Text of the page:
ANDREW WEISS: Anyone who has been on the Moscow subway at rush hour knows that it's a mass of humanity. So, God forbid something bad happens. We have seen that already now recently in Volgograd.

I think there is going to be a jump to conclusions, saying this is a blow against Putin, this shows that Russia is not safe, this shows that Sochi is not safe. So, that's what -- that's the message that the Putin government is trying to control.

JUDY WOODRUFF: Dan Richards, what's your sense of how safe it is or will be?

DAN RICHARDS, Global Rescue: You know, I think that within Sochi and the proverbial ring of steel here, that it's going to be quite safe.

It's, as Andrew mentions, targets outside of Sochi that might not be as hardened nearly as the Olympic Village itself or within the regions surrounding Sochi that might represent more attractive targets for terrorists.

JUDY WOODRUFF: Why are you confident that it's safe within the immediate, as you say, ring of steel?

DAN RICHARDS: Well, the likelihood that the environment within that ring of steel is selected as a target, obviously, it's an attractive target should a terrorist want to disrupt the Games. That goes without saying.

But the Russians have expended basically every available resource in order to secure that area, both in terms of manpower, in terms of money, and other resources that would help secure the air, the land, the sea. They're monitoring all the communications.

There's been an unbelievable amount of effort that's gone into the security. It doesn't mean that the likelihood that something happens is zero. It's not zero. But it's arguably the most protected environment that the Olympic Games has ever seen.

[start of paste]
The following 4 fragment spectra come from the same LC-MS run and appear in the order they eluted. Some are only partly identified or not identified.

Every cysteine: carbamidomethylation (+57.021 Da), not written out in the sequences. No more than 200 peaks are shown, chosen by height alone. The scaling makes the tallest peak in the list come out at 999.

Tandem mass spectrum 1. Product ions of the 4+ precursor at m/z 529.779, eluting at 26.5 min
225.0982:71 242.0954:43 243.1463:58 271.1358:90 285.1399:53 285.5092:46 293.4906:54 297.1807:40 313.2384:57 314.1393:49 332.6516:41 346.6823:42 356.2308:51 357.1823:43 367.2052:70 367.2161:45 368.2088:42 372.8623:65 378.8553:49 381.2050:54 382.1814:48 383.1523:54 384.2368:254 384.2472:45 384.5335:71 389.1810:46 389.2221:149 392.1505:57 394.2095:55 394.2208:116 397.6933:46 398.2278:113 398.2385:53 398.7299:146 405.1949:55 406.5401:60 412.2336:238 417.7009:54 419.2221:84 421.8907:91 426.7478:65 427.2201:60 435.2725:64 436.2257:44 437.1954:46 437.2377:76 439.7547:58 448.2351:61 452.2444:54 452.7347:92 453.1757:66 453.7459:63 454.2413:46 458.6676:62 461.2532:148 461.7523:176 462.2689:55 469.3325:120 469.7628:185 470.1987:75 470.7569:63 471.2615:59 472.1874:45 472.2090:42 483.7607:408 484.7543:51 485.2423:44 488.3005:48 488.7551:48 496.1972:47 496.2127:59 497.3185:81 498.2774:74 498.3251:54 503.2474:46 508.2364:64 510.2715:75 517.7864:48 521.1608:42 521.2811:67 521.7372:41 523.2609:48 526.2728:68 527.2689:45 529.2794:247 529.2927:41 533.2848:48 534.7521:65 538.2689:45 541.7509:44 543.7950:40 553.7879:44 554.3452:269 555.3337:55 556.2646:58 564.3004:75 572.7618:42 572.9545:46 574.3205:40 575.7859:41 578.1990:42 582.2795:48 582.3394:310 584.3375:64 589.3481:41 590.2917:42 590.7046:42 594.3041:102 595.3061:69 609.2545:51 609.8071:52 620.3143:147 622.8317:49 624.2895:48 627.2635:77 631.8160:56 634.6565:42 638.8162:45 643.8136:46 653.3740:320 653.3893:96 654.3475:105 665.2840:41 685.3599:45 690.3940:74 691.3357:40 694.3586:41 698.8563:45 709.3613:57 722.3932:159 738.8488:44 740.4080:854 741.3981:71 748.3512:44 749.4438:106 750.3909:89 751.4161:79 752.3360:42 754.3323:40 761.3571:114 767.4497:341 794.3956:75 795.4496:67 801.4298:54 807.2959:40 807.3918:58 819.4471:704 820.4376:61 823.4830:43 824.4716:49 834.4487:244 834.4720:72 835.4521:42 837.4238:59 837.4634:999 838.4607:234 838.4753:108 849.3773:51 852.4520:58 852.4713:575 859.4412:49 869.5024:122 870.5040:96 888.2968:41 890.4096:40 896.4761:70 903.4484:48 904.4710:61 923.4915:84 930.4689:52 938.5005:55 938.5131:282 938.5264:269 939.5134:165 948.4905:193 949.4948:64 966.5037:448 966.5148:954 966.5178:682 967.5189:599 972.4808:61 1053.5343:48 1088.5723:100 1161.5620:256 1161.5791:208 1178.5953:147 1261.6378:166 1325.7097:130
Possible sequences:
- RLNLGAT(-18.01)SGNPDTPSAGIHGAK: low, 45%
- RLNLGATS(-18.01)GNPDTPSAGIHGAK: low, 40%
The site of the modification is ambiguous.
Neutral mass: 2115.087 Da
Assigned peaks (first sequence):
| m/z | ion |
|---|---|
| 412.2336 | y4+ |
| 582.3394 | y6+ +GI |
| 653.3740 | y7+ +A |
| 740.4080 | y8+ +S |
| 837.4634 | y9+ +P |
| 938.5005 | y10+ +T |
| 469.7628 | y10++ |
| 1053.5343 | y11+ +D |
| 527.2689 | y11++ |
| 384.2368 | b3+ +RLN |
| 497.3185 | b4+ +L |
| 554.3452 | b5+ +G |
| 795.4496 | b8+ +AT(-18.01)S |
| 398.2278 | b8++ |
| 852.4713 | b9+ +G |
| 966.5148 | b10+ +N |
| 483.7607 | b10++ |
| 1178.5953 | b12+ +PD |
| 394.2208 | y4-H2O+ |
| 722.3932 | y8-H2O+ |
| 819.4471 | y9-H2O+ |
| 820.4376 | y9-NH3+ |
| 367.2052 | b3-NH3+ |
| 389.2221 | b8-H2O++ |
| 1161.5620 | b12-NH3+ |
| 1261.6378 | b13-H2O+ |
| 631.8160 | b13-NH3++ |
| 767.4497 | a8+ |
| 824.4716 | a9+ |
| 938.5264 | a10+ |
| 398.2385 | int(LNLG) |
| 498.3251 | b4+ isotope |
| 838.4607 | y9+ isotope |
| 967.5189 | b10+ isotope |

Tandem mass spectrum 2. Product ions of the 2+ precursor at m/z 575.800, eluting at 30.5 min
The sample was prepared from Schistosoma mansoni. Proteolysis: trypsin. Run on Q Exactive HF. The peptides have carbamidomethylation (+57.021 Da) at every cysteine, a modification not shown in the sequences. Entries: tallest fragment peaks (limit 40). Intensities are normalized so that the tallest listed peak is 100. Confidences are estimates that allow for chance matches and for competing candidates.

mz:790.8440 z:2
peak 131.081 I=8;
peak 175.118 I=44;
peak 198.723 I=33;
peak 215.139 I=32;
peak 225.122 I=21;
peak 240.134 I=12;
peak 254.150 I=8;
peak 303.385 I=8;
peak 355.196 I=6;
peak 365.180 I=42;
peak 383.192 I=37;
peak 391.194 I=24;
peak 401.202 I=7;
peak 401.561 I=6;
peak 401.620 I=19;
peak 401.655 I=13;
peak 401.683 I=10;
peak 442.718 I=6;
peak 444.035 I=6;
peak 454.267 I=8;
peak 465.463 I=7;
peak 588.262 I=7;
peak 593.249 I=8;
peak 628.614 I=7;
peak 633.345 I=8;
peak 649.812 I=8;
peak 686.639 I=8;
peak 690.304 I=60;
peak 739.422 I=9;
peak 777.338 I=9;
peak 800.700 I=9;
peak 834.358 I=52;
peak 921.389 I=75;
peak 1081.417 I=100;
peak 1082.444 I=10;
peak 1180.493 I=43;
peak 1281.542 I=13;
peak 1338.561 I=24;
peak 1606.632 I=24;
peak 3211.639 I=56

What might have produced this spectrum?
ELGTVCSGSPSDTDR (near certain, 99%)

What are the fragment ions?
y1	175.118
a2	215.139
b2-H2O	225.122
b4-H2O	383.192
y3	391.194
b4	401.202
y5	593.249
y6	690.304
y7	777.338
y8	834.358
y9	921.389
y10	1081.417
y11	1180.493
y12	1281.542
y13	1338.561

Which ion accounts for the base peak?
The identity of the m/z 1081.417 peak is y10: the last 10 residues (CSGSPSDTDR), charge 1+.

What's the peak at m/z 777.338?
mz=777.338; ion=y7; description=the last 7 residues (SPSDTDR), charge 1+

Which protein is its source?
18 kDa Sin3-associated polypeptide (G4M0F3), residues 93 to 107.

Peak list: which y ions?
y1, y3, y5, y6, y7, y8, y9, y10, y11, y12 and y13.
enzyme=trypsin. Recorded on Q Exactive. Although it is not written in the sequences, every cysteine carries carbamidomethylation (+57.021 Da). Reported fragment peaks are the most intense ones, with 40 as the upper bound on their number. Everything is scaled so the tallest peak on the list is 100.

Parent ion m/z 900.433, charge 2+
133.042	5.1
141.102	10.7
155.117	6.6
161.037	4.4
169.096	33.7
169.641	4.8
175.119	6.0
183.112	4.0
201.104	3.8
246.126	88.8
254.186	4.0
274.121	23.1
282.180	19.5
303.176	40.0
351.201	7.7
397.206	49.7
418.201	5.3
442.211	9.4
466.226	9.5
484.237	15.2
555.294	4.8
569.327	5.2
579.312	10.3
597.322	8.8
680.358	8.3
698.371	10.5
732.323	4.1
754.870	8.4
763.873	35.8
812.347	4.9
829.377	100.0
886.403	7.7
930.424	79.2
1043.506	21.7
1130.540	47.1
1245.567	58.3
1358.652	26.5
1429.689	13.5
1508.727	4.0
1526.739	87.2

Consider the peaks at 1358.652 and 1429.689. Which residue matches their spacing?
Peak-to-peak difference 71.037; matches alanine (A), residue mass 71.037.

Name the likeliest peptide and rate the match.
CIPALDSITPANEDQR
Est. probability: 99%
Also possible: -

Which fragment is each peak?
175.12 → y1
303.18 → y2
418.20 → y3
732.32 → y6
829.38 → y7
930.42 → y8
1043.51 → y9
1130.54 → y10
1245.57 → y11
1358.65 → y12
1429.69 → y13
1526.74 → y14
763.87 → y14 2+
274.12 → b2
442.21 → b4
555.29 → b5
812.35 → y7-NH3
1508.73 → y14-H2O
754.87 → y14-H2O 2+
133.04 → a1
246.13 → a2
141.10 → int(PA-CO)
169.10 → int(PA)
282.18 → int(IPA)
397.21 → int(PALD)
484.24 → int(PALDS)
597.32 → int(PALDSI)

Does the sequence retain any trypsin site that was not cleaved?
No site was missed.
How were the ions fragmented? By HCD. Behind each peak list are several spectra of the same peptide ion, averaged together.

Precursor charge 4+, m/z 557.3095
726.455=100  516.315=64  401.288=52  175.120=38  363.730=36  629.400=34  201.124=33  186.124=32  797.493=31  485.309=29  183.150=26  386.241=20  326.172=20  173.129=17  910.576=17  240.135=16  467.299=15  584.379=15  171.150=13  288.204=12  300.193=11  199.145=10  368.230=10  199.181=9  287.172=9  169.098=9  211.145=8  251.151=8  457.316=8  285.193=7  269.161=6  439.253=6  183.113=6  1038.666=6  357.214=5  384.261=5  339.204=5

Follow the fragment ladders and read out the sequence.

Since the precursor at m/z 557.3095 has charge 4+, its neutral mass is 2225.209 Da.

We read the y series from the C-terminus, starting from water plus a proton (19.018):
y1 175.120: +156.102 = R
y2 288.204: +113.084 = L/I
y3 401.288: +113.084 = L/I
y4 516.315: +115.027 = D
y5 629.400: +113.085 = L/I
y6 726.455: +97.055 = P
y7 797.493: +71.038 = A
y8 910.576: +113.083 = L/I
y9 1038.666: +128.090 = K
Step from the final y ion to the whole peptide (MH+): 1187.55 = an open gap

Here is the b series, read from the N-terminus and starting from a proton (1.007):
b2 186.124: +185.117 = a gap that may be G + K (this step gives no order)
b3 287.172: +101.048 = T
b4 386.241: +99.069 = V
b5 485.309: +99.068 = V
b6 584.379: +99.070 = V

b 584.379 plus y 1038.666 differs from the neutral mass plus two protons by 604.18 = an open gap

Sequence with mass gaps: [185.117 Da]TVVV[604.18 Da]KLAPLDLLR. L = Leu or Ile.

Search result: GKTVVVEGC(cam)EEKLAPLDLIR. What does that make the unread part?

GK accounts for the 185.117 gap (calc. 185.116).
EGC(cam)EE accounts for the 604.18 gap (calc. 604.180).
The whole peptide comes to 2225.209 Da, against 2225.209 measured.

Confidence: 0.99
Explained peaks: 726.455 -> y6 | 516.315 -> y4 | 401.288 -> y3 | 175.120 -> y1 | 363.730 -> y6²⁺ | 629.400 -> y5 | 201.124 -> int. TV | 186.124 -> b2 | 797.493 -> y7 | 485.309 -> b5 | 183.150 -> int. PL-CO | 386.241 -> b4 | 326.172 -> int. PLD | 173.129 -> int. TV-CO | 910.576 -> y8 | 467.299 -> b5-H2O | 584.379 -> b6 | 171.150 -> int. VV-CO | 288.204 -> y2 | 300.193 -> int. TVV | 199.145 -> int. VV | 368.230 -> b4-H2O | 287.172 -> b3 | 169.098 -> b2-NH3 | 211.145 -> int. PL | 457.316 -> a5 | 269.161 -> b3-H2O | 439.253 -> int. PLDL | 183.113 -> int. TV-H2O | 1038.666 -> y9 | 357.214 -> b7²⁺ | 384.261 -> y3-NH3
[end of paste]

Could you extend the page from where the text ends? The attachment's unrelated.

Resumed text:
JUDY WOODRUFF: Andrew Weiss, we know the U.S. military has some offshore -- what is the U.S. military doing?

ANDREW WEISS: I think, at this point, what we're seeing are largely attempts by the U.S. government to reassure people that we're watching this closely.

We are going to be relying primarily, though, on the Russians. This is their show. So, when you talk about warships in the Black Sea, there were warships off the coast of Athens during those Olympic Games. So this is something that has been done. There's precedent for it.

The question is, it all depends on the Russians to be cooperative and provide the environment. So if you have a plane and you're trying to get into Sochi International Airport, you need flight clearance from the Russians.

So the idea that someone can -- the cavalry can steam in and pluck Americans out of there, that's a bit of a stretch. The real challenge is for the Russians, if something, again, something terrible were to happen, manage the event, can they manage the consequences, can they provide a sort of atmosphere of calm and that they -- that they can sort of organize a response.

That's something where the Russian in the past haven't been very good, and I think that's where people are worried.

JUDY WOODRUFF: Well, Dan Richards, let me take that to you, because, as I understand it, what your firm is providing is crisis management and an ability, if something were to happen, to help get the athletes and anybody else out of there.

DAN RICHARDS: That's correct.

But what Andrew says is also correct. And that is, you know, the airspace around Sochi is 100 percent controlled by the Russians. Nobody's going to fly over it or land at the Sochi Airport without their say-so.

But Global Rescue has been retained to provide not only potential air transport, but also support on the ground for our clients, USSA among them. So if there are medical emergencies or other types of emergencies that require either consultative support or direct on-the-ground resources or transport at some point to a different level of care, that's what we're positioned to do.

But we're positioned to do it in conjunction with the support of the Russians.